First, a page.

Historical Mission, China Launches Chang’e 5 to Collect and Return Moon Samples Page all


KOMPAS.com – Robot Chang’e 5 belong China launched from the Wenchang Space Launch Center in Hainan province by using a Long March 5 rocket towards the moon at around 4:30 WIB this morning, Monday (11/24/2020).

Robot Chang’e 5 plans to transport samples of the moon and return to Earth in mid-December.

This was the first mission not undertaken since the USSR’s Luna 24 mission in 1976.

Also read: Lessons from the Lost Kolang Meteorite

The spacecraft weighing 8,200 kilograms is likely to arrive in lunar orbit on November 28. It will then send two of its four modules, the lander and the vehicle of the climber, to the lunar surface a day or two later.

Chinese officials did not elaborate on the details of Chang’e 5.

Reported Live Science, Tuesday (11/24/2020), information so far revealed that the mission would land in the Mons Rumker area of ​​the Oceanus Procellarum (Ocean of Storms) volcanic plain, part of which has been explored by a number of other missions, including NASA’s Apollo 12 in 1969.

The Chang’e 5 lander will study its environment with a camera, ground-penetrating radar and spectrometer.

But his main task is to carry about 2 kilograms of material of the moon, some of which will be dug up to 2 meters underground.

The work will be carried out over two weeks, or one lunar day, given the Chang’e 5 lander is solar powered and will not be able to operate once night falls on its location.

china-luncurkan-change-5-untuk-ambil-dan-kembalikan-sampel?page=2″ style=”max-width: 100%;width:780px”>All About Space/Future via Live Science This illustration shows the components of China‘s ambitious Change 5 lunar sample return mission.

Mons Rumker stores rocks that formed about 1.2 billion years ago.

This means that Chang’e 5 will help scientists understand what happened at the end of lunar history, as well as how the Earth and the solar system evolved.

The 382-kilogram moonstone that Apollo astronauts took home between 1969 and 1972, which has given a glimpse into the moon’s past, will also be returned to the Chang; e mission.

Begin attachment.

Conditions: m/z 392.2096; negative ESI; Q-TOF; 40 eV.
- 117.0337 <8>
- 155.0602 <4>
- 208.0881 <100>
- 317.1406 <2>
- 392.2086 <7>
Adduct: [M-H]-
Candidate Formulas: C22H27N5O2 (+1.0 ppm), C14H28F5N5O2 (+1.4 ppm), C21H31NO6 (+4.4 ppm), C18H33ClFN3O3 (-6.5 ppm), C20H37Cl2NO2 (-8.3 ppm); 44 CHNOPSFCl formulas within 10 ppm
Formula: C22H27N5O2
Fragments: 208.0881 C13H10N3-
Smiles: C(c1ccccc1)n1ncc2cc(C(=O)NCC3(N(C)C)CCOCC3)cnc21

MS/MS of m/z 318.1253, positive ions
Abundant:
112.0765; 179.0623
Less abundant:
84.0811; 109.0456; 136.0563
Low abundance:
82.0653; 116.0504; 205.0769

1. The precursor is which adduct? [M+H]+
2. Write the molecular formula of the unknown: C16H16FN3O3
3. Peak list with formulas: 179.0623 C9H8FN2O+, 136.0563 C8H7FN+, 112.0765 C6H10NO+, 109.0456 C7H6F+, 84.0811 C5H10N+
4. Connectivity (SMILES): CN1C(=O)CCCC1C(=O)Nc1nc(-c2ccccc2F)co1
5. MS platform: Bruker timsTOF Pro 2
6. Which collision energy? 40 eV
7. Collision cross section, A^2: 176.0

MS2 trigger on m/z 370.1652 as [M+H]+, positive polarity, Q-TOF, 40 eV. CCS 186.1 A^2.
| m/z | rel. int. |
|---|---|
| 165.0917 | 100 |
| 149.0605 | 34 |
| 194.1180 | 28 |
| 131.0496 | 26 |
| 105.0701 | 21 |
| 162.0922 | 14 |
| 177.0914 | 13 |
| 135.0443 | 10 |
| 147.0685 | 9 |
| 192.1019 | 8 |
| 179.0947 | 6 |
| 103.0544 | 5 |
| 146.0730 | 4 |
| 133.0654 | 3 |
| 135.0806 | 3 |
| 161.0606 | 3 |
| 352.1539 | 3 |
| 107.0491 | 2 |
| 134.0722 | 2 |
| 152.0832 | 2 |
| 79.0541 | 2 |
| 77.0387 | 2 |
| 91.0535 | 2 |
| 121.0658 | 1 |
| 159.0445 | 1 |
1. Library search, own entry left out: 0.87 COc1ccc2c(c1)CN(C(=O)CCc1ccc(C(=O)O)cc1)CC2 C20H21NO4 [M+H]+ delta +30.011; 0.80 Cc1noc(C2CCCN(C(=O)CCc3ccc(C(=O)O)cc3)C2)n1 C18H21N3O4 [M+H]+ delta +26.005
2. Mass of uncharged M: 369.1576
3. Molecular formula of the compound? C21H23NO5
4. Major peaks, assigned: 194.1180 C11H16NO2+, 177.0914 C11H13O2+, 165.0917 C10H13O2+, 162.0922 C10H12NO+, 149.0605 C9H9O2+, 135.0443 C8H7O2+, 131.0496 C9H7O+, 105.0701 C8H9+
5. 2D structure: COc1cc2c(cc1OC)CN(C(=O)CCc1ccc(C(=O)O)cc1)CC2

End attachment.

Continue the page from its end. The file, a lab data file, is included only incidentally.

The Chang’e 5 lander will return the sample in a climbing vehicle, which will launch it into lunar orbit to encounter two other mission elements, the service module and the attached Earth return capsule.

The lunar material will be loaded onto the return capsule, which the service module will transport back to Earth, releasing it shortly before a landing scheduled for December 16 or December 17.

“While human-rated vehicles such as NASA’s Apollo capsule rely solely on strong thermal shielding, the Chang’e 5 will perform a skip reentry, bouncing from the atmosphere once to slow down before crashing onto a landing in Inner Mongolia,” wrote the Planetary Society.

“The landing site is the same as the one used by the Shenzhou (China) manned spacecraft.”

china-luncurkan-change-5-untuk-ambil-dan-kembalikan-sampel?page=3″ style=”max-width: 100%;width:780px”>Illustration of China's Change 5 spacecraft returning to the moon.CNSA / NASA) Illustration of China‘s Change 5 spacecraft returning to the moon.

Chang’e 5, China‘s first sample return attempt, is the sixth and most ambitious mission in the Chang’e robotic lunar exploration program, which is named after the moon goddess in Chinese mythology.

Also read: Photo: Traces of Historical Wahana Change 4 China Found by NASA

China launched the Chang’e 1 and Chang’e 2 orbiters in 2007 and 2010, respectively, and the Chang’e 3 rover rover duo landed on the near side of the moon in December 2013.

The Chang’e 5T1 mission launched a prototype back capsule on an eight-day tour around the moon in October 2014, to help prepare for the Chang’e 5.

In January 2019, Chang’e 4 became the first successful mission to land on the far side of the moon. Chang’e 4 landers and explorers are still strong, as are Chang’e 3 landers.
To note, the explorer Chang’e 3 died after 31 months of working on the lunar surface.

The Chang’e 5 is part of a recent spike in sample return missions.

On December 6, for example, chunks of the Ryugu asteroid collected by the Japanese Hayabusa2 mission are scheduled to land in Australia.

Then the NASA OSIRIS-REx probe caught samples of the asteroid Bennu last month. If it goes according to plan, it will return to Earth in September 2023.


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